- They cut our number of empty homes from 289 to 135 by attracting a new market to our homes
- They gathered a database of 400 ‘new’ customers eagerly waiting for the next available property
- They developed an initiative called Every Contact Counts and brought an extra £136,000 into the business in just a few months.
And this is just the start. It’s true that many of the usual suspects got involved straight away but we captured the imagination of the entire team of 200 plus by allowing them to identify the burning platform and think like business leaders to tackle the challenges that the business faced head on.
This has resulted in a whole raft of staff who usually sit back putting themselves forward willingly, trying new things and bringing their invaluable experience to the mixing bowl.
The magic ingredient is making sure that the staff voice is where it belongs. That’s with staff in case you are wondering!
By this I mean they set the tone and climate and your Communications, HR teams and managers simply provide a framework and offer the support that might be needed to drive and keep the conversation going.
Using the Investors in People framework
We have used the IiP framework (pictured) to drive some key business principles and then we ‘Helenalised’ the experience to make it authentic and to make it stick. We want our accreditation to mean something, not just be another piece of silverware on show.
At Helena we talk about giving people a voice and platform to shine and we are proud to share the approach we developed about transforming our business from the inside out.
It’s not perfect, but what we have achieved is a happy state where staff drive their own culture and conversations, both fierce and supportive, go on throughout the day.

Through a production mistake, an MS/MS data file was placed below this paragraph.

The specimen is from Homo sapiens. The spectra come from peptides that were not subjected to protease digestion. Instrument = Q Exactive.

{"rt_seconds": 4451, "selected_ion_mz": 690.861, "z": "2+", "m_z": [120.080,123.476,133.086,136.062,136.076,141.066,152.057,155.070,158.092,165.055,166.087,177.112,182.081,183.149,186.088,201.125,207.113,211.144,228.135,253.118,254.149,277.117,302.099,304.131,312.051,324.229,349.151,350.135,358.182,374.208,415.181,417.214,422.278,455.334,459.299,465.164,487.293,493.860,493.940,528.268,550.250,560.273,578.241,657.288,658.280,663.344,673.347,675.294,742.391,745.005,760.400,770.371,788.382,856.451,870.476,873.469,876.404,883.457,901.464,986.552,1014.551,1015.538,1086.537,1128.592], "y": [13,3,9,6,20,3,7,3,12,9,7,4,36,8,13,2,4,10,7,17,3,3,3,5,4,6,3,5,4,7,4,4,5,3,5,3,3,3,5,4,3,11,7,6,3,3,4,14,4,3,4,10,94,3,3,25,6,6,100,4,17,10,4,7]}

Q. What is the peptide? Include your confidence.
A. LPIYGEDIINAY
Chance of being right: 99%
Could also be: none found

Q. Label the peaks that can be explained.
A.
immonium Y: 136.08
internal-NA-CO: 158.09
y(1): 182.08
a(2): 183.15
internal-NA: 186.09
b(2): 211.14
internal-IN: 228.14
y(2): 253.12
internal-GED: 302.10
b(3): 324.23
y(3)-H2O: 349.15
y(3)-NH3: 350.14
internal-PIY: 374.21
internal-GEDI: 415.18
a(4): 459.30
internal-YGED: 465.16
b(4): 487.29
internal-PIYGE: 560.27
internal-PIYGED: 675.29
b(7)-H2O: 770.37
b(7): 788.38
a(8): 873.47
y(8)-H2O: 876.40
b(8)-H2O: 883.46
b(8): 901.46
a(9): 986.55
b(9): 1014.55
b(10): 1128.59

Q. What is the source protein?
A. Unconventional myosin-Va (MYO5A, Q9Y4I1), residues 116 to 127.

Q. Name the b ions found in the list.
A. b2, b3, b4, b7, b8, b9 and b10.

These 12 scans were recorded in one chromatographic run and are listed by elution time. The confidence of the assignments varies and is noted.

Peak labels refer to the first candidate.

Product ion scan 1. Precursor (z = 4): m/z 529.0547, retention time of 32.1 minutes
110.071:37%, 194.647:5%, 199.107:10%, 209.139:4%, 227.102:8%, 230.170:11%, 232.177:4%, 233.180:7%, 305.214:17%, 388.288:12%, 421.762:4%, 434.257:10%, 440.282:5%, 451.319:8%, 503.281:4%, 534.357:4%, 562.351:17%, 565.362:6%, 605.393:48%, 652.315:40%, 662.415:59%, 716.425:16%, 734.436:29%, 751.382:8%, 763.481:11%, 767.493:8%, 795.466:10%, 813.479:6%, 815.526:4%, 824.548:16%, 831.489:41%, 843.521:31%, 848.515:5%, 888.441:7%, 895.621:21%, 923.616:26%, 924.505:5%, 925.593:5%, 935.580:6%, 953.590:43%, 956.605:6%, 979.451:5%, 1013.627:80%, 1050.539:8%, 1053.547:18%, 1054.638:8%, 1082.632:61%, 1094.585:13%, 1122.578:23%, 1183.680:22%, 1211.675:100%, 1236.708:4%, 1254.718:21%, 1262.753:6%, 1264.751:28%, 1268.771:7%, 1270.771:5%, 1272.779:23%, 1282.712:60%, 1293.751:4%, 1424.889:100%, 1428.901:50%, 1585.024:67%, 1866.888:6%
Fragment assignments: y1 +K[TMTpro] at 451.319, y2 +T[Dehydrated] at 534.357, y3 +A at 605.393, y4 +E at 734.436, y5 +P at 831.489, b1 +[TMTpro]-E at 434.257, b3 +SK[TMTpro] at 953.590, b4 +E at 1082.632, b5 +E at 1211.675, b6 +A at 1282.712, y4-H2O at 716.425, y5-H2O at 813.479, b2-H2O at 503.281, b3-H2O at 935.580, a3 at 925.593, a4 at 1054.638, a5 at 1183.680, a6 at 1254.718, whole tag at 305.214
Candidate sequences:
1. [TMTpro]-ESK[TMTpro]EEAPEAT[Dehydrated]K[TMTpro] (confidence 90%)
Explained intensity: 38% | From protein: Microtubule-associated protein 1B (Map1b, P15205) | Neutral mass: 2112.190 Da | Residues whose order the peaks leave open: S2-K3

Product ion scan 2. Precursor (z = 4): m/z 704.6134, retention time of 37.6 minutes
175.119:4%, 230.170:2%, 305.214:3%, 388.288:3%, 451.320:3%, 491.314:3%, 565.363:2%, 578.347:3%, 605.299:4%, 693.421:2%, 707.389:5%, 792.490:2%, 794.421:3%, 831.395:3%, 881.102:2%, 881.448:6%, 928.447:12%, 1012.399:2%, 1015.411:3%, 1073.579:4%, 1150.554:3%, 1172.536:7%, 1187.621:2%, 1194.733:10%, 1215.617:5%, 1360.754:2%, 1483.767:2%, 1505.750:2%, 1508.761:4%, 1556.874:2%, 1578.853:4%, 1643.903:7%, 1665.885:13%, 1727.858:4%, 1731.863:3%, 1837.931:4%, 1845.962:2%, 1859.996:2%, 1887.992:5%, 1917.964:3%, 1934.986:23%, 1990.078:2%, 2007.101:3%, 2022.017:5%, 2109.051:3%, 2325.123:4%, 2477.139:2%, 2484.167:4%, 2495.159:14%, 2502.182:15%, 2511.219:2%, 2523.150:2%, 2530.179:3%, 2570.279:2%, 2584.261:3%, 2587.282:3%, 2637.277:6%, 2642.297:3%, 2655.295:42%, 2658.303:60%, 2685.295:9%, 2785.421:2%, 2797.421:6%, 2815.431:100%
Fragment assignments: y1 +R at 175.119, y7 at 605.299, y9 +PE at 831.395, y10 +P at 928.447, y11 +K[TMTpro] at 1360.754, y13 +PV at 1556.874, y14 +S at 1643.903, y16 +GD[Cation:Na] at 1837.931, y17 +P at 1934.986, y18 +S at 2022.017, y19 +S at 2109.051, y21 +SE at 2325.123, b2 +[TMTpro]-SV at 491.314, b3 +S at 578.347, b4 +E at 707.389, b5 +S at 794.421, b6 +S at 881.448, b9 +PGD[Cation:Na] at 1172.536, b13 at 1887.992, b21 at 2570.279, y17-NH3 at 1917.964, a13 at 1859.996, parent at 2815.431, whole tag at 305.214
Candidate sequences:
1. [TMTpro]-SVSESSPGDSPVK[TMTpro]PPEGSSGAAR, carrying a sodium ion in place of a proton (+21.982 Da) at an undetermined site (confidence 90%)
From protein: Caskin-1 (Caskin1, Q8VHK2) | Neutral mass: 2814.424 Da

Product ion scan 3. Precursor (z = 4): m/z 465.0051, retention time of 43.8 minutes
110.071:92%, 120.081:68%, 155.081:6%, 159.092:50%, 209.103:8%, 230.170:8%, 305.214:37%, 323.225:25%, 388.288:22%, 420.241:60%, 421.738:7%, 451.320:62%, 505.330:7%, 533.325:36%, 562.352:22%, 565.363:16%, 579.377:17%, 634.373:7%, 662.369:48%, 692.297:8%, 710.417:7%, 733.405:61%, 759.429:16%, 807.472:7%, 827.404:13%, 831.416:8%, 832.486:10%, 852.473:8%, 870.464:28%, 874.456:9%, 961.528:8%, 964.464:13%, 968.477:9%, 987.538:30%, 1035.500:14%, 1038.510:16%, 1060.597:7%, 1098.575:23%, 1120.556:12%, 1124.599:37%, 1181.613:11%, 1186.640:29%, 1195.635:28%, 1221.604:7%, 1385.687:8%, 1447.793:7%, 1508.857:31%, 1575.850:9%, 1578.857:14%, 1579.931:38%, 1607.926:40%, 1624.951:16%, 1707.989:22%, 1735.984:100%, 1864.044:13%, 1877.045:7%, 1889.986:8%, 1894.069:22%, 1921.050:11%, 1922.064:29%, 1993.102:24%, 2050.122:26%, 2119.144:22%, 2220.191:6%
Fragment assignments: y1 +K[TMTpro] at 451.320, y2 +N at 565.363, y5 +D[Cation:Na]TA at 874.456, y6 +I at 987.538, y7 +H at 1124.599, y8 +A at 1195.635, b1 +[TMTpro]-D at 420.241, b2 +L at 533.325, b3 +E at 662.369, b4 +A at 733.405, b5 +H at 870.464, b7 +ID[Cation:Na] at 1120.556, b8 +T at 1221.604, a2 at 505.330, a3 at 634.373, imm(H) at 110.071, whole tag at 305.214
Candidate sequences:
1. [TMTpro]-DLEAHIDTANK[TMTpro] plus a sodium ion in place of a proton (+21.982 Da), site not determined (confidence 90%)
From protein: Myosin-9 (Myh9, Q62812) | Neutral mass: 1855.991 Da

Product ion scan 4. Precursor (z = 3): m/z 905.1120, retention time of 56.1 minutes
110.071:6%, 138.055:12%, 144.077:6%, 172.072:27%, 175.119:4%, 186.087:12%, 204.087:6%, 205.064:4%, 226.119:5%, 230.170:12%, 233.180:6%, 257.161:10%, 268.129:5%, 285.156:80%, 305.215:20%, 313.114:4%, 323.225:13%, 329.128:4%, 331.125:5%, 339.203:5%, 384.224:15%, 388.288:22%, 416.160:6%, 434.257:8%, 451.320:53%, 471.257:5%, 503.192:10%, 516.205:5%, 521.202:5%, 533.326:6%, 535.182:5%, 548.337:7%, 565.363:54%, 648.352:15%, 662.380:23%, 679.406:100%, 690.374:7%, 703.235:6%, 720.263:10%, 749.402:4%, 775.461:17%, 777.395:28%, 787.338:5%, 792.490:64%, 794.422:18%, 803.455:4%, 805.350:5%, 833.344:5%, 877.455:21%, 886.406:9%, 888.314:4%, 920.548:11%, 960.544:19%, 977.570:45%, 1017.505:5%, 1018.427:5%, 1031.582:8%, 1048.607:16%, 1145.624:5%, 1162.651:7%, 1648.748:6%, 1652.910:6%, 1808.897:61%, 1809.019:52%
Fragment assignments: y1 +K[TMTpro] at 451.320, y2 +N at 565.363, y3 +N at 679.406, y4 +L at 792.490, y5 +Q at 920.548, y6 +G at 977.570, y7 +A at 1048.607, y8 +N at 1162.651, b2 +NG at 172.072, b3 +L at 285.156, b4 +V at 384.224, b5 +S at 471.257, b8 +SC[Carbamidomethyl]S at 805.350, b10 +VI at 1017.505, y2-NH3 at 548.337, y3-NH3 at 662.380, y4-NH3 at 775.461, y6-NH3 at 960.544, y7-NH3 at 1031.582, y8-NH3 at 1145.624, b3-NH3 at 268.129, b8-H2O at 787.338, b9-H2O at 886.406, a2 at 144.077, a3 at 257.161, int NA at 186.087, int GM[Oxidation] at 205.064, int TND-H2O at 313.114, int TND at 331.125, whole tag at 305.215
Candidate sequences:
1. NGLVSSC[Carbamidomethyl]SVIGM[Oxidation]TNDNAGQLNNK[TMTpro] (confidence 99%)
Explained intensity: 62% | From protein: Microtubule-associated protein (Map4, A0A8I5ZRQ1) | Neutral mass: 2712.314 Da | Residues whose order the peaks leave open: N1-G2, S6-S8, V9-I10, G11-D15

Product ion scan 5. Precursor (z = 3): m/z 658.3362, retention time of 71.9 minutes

It’s fair to say that there is a glow about the place, whether that be across our estates, within our offices and even shining in our vans and that can only mean one thing – great business outcomes and engaged and happy staff.
Post author: Caroline King.
Thank you for sharing your story Caroline, I particularly enjoyed discovering how you personalised the framework and liked your description of “handing over the power” – incredibly refreshing!
I trained to be an IiP assessor back in 2007 when working in-house, and have found it a methodical way to critically assess and analyse companies and identify pain points.
If you want to contact Caroline, you can email her: firstname.lastname@example.org. Plus you can find online on Twitter @CKingatHelena, see the company website or discover what customers think via the Helena blog.
Want to read more articles by fellow comms pros? Every day from 1-25 December I’m going to be running my series of Advent blogs, taking a look back at some of the stories I’ve featured from the comms community this year. If you can’t wait until then, check out the archive.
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First published on All Things IC blog on 17 November 2014.